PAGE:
What this means for you: This site enables users to browse and compare a variety of different schools and programs. If you are someone who likes to know what all your options are, this is a good resource for moving forward.


  • Cost: $25 per month (basic membership)
  • Affiliated schools: not applicable
  • Popular subjects: business, animation, design (full list)
  • Credential: Certificate of Completion  

Lynda instructors provide instruction through online video tutorials. Focused mostly on creating or improving new skills sets, Lynda is heavily focused on practical learning rather than academic theory. Many of its course offerings lean toward software and design. Course introduction tutorials are free while a $25/month basic membership allows access to all of the tutorials.

What this means for you: If you’re only looking to dip your toe in the world of online learning, this may be a good starting place. Without the deadlines and structure of a typical online classroom, this is an easy way to introduce yourself to a subject while accommodating your already busy lifestyle. For a small monthly fee, you get to determine how much knowledge and how many skills you learn.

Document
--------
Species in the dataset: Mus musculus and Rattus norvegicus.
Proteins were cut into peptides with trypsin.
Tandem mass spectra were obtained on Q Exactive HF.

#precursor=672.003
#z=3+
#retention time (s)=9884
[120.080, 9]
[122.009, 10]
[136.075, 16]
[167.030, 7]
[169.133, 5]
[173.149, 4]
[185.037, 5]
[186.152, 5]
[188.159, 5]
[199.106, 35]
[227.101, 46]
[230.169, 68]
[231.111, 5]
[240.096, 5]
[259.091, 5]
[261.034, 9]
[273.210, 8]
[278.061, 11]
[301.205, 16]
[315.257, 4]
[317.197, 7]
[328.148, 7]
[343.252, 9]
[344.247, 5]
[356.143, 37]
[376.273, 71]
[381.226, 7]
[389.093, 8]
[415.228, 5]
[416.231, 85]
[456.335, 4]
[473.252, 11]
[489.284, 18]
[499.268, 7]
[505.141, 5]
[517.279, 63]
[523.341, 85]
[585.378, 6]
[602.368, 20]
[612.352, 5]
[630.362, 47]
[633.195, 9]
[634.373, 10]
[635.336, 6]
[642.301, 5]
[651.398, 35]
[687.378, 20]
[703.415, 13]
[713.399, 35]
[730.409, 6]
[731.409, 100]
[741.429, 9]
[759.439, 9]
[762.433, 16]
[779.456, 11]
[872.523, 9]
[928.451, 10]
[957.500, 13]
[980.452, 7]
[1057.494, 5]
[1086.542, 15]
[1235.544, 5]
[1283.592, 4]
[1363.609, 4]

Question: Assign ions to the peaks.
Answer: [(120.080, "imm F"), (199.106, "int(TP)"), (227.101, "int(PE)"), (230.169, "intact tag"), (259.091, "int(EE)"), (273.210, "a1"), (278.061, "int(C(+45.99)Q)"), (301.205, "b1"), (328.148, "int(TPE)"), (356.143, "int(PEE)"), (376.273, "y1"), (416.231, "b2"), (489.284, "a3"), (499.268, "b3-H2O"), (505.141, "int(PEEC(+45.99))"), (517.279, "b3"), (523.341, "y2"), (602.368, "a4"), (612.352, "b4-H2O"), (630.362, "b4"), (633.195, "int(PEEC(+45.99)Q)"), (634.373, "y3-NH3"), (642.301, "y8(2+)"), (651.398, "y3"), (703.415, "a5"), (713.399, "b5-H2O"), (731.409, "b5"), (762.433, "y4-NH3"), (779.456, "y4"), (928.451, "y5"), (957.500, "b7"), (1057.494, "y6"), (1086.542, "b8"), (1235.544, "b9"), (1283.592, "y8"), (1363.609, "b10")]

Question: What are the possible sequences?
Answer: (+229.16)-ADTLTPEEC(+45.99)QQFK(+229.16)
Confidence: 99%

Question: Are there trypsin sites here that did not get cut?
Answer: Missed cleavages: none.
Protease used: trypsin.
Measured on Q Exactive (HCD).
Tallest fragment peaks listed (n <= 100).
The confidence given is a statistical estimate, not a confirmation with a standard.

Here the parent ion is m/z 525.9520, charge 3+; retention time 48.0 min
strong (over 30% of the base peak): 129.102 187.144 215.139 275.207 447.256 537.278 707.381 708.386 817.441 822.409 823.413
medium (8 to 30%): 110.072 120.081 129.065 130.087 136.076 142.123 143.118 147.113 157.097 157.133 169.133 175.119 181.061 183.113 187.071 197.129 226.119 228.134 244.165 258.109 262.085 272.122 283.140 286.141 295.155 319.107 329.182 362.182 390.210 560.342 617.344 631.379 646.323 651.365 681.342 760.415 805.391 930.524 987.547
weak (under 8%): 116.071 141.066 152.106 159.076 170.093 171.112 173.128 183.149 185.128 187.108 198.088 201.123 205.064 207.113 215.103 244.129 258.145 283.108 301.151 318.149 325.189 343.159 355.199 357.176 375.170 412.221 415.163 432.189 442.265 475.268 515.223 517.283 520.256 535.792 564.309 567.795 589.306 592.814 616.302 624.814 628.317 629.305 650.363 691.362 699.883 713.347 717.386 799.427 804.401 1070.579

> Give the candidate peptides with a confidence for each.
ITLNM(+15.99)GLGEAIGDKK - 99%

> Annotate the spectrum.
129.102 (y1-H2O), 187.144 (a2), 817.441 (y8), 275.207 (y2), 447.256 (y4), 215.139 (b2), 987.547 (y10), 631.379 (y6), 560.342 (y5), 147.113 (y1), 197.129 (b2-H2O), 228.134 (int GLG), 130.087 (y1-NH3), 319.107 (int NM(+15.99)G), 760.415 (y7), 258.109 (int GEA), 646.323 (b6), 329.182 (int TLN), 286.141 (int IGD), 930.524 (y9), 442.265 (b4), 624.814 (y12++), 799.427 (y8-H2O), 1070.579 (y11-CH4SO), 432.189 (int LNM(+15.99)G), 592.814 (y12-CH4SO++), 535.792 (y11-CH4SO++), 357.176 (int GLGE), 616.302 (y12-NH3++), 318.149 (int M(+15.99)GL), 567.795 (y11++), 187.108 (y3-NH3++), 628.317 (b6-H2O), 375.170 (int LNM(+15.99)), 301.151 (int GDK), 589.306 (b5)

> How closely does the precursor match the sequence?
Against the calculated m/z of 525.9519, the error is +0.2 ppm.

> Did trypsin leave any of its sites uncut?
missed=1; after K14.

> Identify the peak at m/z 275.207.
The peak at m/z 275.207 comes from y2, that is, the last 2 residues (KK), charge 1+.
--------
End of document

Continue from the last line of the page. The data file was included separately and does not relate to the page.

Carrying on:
5. iTunes U

  • Cost: Free app. Many free courses
  • Affiliated schools: Stanford, Oxford & many more
  • Popular subjects: not applicable
  • Credential: depends on school and course

Professors and teachers create courses using this app so the subject matter is virtually unlimited. The app used to be accessible only through iTunes but is now compatible with all mobile devices. The mobile-friendly version also allows users to see course outlines and reviews before subscribing. Some reading materials (iBooks) for courses may have an associated cost but most video lectures and PDFs for the courses are free.